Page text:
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  • Holiday Party Help

    Hey all

    Holiday party season is here. I’ve got two in the same week so could use some help.

    First is in Tulsa for our company party. Most don’t dress up (Ties are asking a lot) but our President (who I know pretty well) is wearing a tux. I have a nice one from SuSu so I was going to wear that.

    Wondering if I should spice up a normal tux with either a holiday bow tie (like velvet texture or even design) to bring down the formality add some fun a slight bit or if that is too much?

    For the second party it’s cocktail attire at DC wine bar. I was going to wear my purple velvet sport coat. What tie color or style should I look for? I’ve worn it before with a simple black tie but don’t know if I should try something new.

    Thanks in advance.

  • #2
    My opinion about the company party is that if the company President is the only one wearing a tux and then you wear one as well, it's possible you could engender bad feelings from both the President and your co-workers. The President might think you're an upstart and stealing his limelight. Your coworkers might think you're trying to show them up.

    Given that possibility, I'd suggest you stay away from the tux. Unless you know others will be wearing one as well. Or maybe if you mention it to the President and he seems to think it's a good idea.

    That said, when I've worn a tux to holiday parties, I've gone with a touch of whimsy for neck wear. I will admit that one year I even did one of these, though many of you might gasp.

    https://www.amazon.com/YanLen-Pack-F.../dp/B0793M4DR6

    By the way, I wasn't the only one at that party wearing something like that. We both got complimented a lot.


    Good question on the purple dinner jacket. Are you wearing a white shirt or another color? I would stick with black. Maybe a complimentary shade of purple (but not an exact match), navy, or royal blue?

    If you're wearing a shirt other than white, that is a different question.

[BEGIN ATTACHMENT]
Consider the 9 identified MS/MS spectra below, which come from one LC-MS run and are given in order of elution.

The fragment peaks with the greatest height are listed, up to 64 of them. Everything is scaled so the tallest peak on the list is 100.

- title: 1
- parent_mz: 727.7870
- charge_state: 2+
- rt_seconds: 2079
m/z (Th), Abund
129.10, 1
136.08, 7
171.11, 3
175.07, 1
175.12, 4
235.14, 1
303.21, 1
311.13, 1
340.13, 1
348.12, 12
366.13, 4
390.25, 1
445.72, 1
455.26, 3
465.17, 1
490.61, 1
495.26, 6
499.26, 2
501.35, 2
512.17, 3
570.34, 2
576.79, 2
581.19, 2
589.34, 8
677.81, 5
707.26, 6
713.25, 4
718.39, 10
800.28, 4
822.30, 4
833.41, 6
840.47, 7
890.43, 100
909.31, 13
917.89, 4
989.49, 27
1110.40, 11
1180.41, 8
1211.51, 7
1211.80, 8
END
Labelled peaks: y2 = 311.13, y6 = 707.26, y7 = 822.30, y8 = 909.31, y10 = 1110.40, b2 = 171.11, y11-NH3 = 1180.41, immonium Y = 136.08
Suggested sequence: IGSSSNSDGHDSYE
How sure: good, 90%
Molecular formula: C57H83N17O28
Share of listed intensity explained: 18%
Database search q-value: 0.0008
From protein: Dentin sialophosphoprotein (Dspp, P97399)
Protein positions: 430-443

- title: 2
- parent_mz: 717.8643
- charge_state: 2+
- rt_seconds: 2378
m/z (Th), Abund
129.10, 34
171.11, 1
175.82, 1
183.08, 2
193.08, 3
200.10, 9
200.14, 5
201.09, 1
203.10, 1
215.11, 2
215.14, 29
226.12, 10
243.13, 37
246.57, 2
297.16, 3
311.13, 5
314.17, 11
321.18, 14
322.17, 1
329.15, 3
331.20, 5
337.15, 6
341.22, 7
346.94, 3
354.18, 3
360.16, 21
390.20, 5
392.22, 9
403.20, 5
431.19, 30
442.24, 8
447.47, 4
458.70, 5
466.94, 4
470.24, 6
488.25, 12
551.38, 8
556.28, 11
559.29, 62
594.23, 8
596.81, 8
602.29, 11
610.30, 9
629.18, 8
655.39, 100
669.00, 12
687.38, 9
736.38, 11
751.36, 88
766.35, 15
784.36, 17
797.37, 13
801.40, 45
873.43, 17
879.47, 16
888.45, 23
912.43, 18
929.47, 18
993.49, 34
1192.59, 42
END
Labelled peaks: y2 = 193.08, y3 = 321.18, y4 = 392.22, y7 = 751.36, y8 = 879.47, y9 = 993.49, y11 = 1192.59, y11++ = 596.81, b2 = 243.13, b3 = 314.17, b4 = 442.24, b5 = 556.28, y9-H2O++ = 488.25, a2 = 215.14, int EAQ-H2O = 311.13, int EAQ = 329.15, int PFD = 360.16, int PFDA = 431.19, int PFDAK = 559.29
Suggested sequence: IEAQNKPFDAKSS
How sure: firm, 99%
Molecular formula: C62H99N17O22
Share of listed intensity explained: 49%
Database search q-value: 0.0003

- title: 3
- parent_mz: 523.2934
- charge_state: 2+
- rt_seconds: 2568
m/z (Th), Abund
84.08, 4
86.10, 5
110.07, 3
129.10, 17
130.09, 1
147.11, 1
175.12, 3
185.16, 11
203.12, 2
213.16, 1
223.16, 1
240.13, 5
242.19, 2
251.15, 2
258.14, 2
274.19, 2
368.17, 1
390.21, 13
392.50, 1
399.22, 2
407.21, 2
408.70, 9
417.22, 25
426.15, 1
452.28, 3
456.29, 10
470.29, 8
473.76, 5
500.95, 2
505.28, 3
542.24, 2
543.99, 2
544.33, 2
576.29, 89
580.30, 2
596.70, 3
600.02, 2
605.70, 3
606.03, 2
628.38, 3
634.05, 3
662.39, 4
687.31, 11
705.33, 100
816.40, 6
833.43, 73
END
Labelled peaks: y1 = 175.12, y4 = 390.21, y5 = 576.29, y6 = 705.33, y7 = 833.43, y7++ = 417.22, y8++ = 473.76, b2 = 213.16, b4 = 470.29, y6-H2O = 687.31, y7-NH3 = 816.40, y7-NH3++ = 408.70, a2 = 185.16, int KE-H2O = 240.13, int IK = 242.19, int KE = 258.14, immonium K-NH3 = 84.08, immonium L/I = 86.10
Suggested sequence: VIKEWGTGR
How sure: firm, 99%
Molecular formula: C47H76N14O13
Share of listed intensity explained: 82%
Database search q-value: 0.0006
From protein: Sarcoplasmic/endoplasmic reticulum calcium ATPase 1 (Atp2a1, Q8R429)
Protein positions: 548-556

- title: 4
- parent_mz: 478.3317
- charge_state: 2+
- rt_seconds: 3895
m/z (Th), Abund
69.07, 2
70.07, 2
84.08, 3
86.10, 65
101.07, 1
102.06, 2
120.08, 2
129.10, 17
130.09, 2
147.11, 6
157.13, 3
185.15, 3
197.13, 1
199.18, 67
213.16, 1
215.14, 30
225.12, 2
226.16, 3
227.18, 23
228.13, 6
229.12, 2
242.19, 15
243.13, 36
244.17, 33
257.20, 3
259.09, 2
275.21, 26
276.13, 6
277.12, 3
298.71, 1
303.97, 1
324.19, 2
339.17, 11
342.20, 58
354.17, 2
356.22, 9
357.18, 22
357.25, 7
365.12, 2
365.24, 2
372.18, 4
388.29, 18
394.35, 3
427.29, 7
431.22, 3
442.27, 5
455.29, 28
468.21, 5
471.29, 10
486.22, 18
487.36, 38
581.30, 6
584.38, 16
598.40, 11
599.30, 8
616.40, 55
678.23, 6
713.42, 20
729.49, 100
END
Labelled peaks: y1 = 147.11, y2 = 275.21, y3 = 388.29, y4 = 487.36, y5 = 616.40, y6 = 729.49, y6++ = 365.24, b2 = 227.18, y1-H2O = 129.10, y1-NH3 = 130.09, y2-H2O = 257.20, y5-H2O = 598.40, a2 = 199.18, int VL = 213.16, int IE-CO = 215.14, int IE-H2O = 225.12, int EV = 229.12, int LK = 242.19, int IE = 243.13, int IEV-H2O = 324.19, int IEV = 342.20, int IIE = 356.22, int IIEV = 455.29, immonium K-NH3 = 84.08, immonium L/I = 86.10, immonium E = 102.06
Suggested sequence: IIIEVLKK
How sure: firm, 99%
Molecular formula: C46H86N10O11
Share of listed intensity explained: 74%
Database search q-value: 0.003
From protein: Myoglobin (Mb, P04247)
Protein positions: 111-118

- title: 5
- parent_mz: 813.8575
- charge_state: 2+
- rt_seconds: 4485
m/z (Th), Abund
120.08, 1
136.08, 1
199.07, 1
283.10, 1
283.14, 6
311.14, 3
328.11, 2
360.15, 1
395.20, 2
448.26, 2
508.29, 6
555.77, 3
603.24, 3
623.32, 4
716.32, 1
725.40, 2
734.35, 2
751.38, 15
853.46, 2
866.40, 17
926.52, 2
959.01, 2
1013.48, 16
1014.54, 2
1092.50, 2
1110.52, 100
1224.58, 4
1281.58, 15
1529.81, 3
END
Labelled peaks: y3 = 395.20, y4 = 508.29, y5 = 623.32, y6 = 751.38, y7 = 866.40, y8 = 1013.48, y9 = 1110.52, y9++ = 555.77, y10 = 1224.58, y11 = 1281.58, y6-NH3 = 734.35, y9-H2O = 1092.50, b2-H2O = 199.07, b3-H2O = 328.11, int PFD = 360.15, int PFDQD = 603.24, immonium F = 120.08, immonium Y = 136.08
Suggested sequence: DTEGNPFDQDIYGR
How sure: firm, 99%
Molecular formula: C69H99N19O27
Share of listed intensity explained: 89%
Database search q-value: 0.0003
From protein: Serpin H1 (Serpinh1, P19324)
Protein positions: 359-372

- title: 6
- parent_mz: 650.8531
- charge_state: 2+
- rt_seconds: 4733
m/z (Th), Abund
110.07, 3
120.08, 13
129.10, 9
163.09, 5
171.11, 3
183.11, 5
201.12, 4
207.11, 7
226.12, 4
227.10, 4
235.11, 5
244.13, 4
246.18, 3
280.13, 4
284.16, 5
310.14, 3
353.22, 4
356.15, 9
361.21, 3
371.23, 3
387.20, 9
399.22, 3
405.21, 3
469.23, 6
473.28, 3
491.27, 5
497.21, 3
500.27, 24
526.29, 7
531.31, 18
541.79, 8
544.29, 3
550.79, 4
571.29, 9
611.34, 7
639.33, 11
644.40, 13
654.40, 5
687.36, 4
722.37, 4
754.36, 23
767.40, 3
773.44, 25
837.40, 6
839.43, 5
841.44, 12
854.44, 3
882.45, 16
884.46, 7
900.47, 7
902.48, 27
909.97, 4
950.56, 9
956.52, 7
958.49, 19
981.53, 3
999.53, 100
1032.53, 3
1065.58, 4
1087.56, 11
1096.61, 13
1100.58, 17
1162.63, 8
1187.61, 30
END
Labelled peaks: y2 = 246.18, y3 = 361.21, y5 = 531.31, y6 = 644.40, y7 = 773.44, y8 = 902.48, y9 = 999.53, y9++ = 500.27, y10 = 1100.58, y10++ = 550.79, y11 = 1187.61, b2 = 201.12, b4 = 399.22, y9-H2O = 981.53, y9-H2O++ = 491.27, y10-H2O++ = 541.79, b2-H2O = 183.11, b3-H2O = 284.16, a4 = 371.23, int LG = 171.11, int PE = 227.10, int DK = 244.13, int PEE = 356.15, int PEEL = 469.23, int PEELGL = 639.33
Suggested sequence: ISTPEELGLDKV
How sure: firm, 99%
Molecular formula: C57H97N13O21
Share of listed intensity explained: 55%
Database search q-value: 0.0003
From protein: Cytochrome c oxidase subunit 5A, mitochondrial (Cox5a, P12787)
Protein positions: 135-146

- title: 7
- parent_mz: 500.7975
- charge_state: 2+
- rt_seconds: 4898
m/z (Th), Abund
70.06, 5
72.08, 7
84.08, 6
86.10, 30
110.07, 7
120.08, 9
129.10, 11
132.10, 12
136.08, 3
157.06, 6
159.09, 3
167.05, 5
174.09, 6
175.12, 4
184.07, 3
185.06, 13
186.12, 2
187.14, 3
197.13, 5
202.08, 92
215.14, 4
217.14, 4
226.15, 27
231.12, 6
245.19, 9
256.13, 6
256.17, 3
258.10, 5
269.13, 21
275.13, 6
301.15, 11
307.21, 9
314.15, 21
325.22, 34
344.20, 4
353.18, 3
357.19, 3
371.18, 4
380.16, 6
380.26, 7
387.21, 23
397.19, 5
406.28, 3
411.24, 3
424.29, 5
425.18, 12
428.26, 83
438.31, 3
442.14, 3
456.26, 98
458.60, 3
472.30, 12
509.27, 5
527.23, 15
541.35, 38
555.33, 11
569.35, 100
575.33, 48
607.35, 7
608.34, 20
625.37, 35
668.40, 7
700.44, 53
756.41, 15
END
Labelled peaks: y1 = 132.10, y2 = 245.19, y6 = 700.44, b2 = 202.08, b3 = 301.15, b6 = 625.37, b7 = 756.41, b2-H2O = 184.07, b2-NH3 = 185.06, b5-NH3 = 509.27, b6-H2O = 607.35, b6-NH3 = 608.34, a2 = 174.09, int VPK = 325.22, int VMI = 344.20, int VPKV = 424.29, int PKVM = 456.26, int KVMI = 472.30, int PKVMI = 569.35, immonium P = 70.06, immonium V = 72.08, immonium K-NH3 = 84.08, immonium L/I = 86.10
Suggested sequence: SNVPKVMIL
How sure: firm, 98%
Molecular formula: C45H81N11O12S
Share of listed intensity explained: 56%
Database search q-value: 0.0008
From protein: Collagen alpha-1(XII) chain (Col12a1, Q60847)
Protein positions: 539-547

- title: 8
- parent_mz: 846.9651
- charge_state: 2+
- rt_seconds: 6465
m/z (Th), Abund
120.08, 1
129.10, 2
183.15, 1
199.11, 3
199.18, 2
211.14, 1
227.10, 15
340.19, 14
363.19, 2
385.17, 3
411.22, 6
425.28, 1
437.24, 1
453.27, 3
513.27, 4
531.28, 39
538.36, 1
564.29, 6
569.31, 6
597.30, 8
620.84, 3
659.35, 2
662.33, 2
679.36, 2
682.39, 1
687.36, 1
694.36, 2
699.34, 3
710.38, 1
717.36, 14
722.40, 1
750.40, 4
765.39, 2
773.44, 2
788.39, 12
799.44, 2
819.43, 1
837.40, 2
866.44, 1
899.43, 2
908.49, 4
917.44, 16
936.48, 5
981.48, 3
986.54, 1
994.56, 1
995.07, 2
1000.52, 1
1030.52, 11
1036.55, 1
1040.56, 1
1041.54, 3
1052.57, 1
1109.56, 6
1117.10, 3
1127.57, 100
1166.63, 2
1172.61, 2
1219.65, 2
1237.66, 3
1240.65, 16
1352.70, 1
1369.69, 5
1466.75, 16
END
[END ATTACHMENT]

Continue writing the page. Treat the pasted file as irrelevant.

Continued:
WHY ARE THE GUYS IN SUITS HERE? HAS SOMETHING GONE WRONG?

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    • #3
      I would just suit up nicely. The reason I say this is that you do not know how formal the President's tux is. I went to a black-tie optional wedding recently and the only ones in tuxes were the groomsmen. My tux was more on the formal side which would have somewhat outshined the bridal party which you shouldn't do.

      As for other party, have fun with it!

      Comment


      • #4
        Thanks [MENTION=17354]mebejoseph[/MENTION] I don’t know if he will be the only one. I’ll need to figure that out I guess. It just won’t be the majority.

        Majority of my coworkers in my area of the company are females so no tux show up issues haha jk. I just have the impression that most just hate dressing up. But it’s a fancy hotel for the venue. I’ll get more info.

        For the purple jacket my assumption was white shirt but open to all input.

        [MENTION=4069]JBarwick[/MENTION] I assume it’s the one he wore to our tech center opening a month or so ago. Traditional black tux.

        Comment


        • #5
          There's some ego massage to consider here. If the CEO's own employees don't dress up or hate to, yet he's going to be in a tux, that right there is a power statement. He's not-so-subtly requesting the spotlight. I say let him have it...the spotlight, that is. As others have suggested, let your accessories be your statement. Whether it's a nice pocket square, cuff links, a more boldly patterned shirt or whatever, let that set you apart. I can almost guarantee that those choices will still garner positive comments about your attire without having to worry about upstaging the boss.

          As an aside, and I mean this in good spirits, what I think I hear you saying is, "I have a bada$$ tux that I never get to wear and I really want to wear it."

          Same opinion on the purple jacket - let that be the statement and let everything else complement it. White shirt, black tie, purple jacket and, perhaps the best accessory, the co-jones to pull it off with confidence.

          Comment


          • #6
            Originally posted by MediumTex View Post
            There's some ego massage to consider here. If the CEO's own employees don't dress up or hate to, yet he's going to be in a tux, that right there is a power statement. He's not-so-subtly requesting the spotlight. I say let him have it...the spotlight, that is. As others have suggested, let your accessories be your statement. Whether it's a nice pocket square, cuff links, a more boldly patterned shirt or whatever, let that set you apart. I can almost guarantee that those choices will still garner positive comments about your attire without having to worry about upstaging the boss.